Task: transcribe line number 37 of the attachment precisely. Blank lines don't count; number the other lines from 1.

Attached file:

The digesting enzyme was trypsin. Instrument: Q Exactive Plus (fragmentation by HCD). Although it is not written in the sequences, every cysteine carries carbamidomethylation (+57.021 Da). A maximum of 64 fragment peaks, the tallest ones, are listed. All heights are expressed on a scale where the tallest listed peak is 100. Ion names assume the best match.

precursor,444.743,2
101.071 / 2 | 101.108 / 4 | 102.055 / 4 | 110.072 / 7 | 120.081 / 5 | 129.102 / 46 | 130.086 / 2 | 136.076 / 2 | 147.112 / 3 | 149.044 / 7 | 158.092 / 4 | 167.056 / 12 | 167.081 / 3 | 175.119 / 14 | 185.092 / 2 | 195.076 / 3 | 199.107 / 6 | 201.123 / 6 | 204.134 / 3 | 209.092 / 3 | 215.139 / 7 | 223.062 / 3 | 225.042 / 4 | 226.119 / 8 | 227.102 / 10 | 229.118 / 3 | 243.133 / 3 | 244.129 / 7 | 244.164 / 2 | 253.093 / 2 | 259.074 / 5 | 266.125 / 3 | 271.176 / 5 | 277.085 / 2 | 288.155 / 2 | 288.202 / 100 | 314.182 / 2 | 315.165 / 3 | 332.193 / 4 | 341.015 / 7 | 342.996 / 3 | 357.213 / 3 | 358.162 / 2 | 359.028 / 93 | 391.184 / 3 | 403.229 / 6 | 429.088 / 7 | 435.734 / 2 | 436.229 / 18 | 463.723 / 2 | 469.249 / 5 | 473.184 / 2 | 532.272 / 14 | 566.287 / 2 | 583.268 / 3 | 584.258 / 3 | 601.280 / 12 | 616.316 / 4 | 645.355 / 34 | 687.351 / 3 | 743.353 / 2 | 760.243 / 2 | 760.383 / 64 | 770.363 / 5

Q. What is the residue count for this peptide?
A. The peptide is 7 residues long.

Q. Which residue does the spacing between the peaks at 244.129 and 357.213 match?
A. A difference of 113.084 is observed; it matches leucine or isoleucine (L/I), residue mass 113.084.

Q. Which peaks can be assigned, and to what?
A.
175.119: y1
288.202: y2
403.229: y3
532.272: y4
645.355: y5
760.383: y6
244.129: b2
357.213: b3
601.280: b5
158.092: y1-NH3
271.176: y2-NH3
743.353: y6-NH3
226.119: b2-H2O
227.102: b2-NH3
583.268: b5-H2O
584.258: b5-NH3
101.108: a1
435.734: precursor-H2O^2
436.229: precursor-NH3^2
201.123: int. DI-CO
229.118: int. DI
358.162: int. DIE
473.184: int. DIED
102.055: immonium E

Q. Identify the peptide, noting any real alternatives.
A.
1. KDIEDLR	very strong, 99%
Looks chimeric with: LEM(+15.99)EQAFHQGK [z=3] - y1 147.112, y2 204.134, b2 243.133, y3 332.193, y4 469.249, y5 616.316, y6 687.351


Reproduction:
Looks chimeric with: LEM(+15.99)EQAFHQGK [z=3] - y1 147.112, y2 204.134, b2 243.133, y3 332.193, y4 469.249, y5 616.316, y6 687.351